It’s a marathon not a sprint
Posted on 4 July 2012 by Patrick Jones
In the year of the London Olympics I felt it only appropriate that I begin my blog with an athletics based cliché. The marathon I refer to though is not one that involves donning a pair of unnecessarily short shorts, running/walking/crawling for 26 miles, developing enormous blisters and producing gallons of sweat. Hopefully there will be no blood or tears either, although I can make no guarantees on that.
No, the marathon I’m referring to is far more challenging. A content review of the Devon County Council website. I think it’s probably fair to say that for sometime we as an organisation have been guilty of content creation and subsequent abandonment.
The devon.gov.uk website currently contains approximately 12500 pages. Now, I’m not able to put an exact figure (or even a rough one for that matter) on the number of these pages that need reviewing, updating or just simply improving but if I had to guess I’d say that it’s somewhere in the region of A LOT. We do also have a number of microsites within our domain although for the most part I leave the development and maintenance of these to my colleagues. It’s the technical and complicated stuff. Enough said.
My role in the Web Team at DCC focuses mostly on the core of our content found at devon.gov.uk and as such I have acquired a responsibility for kicking off the content review.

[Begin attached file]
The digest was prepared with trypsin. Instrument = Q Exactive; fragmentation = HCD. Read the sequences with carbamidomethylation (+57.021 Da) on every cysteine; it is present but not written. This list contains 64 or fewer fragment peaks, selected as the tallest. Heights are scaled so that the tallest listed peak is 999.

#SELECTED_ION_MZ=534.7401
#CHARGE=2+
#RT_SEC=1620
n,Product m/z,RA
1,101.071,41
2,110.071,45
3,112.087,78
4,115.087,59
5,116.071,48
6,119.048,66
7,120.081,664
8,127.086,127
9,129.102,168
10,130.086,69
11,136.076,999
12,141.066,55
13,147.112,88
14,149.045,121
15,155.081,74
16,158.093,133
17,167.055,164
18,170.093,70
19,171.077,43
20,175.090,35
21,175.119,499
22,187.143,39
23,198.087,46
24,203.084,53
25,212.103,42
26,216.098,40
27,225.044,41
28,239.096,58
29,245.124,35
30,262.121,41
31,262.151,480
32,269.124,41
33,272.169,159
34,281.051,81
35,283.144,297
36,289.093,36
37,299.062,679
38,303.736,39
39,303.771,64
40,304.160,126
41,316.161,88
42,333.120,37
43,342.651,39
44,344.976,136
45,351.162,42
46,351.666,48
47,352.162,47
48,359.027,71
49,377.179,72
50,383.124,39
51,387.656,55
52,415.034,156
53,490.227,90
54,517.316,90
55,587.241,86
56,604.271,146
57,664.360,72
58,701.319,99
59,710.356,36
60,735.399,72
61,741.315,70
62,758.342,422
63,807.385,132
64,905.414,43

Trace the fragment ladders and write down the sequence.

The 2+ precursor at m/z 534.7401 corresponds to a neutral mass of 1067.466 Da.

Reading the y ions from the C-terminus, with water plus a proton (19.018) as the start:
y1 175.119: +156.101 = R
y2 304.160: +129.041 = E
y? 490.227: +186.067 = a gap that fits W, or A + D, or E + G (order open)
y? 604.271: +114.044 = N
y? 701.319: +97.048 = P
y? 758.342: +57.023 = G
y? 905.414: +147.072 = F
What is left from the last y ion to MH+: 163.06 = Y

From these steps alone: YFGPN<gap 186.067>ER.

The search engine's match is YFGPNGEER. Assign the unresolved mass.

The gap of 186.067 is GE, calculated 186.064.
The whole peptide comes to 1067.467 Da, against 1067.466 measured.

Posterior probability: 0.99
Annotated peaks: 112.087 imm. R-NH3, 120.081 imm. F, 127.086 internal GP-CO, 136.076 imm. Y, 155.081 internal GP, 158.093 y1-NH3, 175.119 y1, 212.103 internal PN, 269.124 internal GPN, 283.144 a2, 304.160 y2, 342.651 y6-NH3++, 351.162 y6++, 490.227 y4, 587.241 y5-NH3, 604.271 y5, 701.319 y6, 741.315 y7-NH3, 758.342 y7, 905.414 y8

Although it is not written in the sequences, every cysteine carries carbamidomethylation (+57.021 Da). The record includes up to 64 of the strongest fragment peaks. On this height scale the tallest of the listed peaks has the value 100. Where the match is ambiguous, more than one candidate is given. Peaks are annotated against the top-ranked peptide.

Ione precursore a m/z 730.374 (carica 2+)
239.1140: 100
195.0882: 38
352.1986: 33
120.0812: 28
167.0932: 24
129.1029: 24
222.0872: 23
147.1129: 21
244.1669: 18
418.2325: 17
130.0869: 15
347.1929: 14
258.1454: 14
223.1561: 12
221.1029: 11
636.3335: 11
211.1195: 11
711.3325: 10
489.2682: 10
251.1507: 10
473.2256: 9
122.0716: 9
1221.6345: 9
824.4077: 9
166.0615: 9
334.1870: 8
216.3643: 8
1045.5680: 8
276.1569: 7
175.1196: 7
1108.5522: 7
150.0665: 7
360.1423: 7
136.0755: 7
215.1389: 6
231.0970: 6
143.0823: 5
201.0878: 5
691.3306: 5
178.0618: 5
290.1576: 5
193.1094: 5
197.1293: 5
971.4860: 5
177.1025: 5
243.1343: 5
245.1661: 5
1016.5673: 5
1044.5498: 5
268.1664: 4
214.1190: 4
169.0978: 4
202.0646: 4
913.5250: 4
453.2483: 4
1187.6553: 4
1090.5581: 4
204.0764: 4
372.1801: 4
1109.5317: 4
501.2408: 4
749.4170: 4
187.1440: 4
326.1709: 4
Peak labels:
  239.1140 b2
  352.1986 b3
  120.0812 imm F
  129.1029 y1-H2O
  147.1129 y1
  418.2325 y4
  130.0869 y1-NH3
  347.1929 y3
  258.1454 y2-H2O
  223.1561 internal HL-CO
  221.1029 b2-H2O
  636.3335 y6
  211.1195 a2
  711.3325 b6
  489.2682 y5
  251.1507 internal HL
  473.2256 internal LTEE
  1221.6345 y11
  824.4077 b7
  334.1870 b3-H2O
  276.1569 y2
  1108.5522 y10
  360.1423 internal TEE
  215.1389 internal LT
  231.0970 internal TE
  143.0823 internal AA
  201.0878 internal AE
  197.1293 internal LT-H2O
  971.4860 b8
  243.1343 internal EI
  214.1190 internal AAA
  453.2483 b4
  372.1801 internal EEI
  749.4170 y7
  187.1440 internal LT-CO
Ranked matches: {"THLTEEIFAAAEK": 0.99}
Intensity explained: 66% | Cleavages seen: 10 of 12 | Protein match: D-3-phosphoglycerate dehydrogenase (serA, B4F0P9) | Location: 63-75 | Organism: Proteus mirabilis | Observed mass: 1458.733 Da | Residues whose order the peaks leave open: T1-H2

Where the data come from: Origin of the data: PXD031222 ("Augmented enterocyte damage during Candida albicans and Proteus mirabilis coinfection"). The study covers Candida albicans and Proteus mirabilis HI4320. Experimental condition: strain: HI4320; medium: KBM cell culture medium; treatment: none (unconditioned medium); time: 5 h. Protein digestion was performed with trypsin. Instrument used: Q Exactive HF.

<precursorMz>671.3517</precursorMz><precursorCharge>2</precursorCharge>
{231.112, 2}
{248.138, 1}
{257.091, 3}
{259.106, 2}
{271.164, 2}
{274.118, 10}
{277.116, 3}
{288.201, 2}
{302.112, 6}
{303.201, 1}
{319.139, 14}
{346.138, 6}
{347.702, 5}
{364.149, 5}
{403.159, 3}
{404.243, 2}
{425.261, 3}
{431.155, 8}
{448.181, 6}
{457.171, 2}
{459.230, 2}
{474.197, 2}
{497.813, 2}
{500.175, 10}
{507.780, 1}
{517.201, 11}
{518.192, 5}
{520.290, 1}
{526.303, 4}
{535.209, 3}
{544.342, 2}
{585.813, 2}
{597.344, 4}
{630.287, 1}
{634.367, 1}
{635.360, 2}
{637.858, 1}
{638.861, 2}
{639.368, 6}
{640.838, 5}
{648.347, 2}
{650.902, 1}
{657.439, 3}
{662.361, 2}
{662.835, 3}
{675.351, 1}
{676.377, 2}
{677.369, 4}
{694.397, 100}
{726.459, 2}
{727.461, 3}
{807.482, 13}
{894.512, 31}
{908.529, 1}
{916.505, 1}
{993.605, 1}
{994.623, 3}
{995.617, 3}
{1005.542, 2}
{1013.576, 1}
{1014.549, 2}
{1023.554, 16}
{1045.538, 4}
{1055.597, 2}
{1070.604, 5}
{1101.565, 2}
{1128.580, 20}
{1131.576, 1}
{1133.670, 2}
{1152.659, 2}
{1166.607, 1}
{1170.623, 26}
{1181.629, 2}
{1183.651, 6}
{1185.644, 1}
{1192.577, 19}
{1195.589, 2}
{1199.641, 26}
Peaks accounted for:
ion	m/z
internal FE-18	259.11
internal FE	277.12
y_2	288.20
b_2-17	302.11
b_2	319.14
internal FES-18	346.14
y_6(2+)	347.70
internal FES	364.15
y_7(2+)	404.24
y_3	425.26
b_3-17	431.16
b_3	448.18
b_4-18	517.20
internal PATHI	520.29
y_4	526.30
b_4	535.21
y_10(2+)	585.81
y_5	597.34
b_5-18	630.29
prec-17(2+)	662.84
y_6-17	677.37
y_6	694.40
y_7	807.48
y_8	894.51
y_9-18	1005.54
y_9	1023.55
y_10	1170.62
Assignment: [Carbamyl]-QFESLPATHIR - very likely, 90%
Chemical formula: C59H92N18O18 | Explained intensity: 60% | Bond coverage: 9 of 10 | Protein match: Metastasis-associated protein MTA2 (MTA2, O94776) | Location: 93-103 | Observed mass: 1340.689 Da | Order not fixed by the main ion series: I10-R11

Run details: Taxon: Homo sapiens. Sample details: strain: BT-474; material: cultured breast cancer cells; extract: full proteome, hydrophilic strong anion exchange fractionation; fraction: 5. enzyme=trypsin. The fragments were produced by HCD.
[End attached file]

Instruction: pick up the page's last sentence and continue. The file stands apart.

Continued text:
So where do we start?
Recently we implemented a new homepage for our site which is a huge improvement on what was there previously. That particular project could possibly have been described as a sprint – maybe the 200m. It was a quick win and the powers that be were pleased with it.
Scratch beneath the surface though and not much more has changed. Actually, nothing has changed. We have 11 principle areas on the website, similar to those found on almost all local authority sites. Each of these areas has a top level navigation page and I’m going to start my review here.
So what is my aim for the review of these initial pages? In short – to make them more useful, useable and used. We need to make it easier for our site users to find what they’re looking for and once they have found it ensure that it is accessible and engaging.
Now, I’m not trying to make out that I’m doing anything out of the ordinary here. After all, Web Teams are supposed to keep their sites up to date but this is a huge challenge for me and one that I’m pretty excited about being involved in. A few years ago I didn’t understand the question when I was asked which web browser I wanted as my default. I just thought the internet was the internet! What I did understand was that some websites are better than others. What I understand right now is that content is key. It may only be the tip of the iceberg but if the content is no good then what’s the point in worrying about what’s going on under the surface.
I recently commented that I was finding it hard to imagine a time where there might be a light at the end of the tunnel but I was reminded that every step, something as small as re-writing a single page (especially one that we know is popular with our users), is positive progress. I think this is going to be something really important to remember. There’s not going to be a quick or easy way to get the results we want. Focusing on the goals of our content and really thinking about who our target audience is should help us to achieve the results we want.